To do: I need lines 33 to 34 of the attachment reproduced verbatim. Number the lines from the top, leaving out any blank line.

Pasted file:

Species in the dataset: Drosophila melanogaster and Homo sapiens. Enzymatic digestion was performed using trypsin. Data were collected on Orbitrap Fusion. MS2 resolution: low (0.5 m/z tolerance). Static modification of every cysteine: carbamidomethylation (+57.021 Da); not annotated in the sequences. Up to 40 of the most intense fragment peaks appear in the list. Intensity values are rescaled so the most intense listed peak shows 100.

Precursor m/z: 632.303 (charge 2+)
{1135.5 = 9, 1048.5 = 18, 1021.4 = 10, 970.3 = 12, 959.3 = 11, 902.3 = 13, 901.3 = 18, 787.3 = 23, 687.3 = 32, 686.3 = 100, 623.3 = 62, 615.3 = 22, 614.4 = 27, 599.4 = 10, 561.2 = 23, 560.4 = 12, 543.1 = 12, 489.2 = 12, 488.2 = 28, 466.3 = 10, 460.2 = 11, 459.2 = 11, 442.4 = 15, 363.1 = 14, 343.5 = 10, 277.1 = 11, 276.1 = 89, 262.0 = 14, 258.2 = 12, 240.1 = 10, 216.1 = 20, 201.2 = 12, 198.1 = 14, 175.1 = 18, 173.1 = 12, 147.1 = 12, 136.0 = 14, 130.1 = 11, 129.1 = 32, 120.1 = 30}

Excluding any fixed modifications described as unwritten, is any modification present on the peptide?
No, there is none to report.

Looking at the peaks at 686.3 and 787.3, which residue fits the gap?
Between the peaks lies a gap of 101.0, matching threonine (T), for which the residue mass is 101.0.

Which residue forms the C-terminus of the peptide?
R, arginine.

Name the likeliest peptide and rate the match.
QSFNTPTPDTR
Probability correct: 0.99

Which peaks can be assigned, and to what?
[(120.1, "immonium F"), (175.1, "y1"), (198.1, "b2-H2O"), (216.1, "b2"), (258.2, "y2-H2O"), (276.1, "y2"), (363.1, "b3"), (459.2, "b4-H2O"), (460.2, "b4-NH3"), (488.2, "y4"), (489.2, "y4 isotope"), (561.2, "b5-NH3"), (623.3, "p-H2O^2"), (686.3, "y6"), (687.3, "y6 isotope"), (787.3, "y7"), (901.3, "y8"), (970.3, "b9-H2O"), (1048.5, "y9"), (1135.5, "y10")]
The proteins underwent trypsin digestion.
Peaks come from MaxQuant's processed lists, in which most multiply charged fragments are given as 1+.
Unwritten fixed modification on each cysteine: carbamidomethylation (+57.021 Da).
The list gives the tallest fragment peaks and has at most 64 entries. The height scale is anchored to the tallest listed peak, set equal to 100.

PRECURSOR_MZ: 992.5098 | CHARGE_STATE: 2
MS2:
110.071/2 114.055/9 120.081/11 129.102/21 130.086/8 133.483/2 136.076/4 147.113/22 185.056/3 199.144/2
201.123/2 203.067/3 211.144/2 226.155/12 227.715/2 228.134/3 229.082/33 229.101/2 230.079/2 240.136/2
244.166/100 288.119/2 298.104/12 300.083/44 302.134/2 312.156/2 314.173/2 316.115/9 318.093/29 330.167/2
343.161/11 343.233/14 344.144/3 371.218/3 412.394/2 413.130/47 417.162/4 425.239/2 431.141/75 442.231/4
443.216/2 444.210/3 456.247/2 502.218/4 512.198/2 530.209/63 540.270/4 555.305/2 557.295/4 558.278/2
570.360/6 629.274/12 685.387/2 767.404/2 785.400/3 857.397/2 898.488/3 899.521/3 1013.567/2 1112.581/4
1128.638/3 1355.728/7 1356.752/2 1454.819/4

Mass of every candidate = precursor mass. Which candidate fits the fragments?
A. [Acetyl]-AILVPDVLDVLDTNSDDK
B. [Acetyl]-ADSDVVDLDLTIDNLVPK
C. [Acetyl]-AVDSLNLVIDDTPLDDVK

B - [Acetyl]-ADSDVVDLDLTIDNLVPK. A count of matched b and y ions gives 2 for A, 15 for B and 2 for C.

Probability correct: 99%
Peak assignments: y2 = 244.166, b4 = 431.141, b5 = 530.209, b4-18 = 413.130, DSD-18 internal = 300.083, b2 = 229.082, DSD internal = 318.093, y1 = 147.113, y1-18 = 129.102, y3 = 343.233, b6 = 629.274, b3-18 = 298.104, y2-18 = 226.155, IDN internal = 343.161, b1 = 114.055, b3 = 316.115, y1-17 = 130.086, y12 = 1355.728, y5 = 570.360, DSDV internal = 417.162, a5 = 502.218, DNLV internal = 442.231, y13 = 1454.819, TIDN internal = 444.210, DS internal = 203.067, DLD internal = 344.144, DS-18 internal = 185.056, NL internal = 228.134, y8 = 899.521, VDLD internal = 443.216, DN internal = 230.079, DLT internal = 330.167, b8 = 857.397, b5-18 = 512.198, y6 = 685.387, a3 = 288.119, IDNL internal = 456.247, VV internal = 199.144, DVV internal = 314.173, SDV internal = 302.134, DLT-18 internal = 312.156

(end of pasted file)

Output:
Probability correct: 99%
Peak assignments: y2 = 244.166, b4 = 431.141, b5 = 530.209, b4-18 = 413.130, DSD-18 internal = 300.083, b2 = 229.082, DSD internal = 318.093, y1 = 147.113, y1-18 = 129.102, y3 = 343.233, b6 = 629.274, b3-18 = 298.104, y2-18 = 226.155, IDN internal = 343.161, b1 = 114.055, b3 = 316.115, y1-17 = 130.086, y12 = 1355.728, y5 = 570.360, DSDV internal = 417.162, a5 = 502.218, DNLV internal = 442.231, y13 = 1454.819, TIDN internal = 444.210, DS internal = 203.067, DLD internal = 344.144, DS-18 internal = 185.056, NL internal = 228.134, y8 = 899.521, VDLD internal = 443.216, DN internal = 230.079, DLT internal = 330.167, b8 = 857.397, b5-18 = 512.198, y6 = 685.387, a3 = 288.119, IDNL internal = 456.247, VV internal = 199.144, DVV internal = 314.173, SDV internal = 302.134, DLT-18 internal = 312.156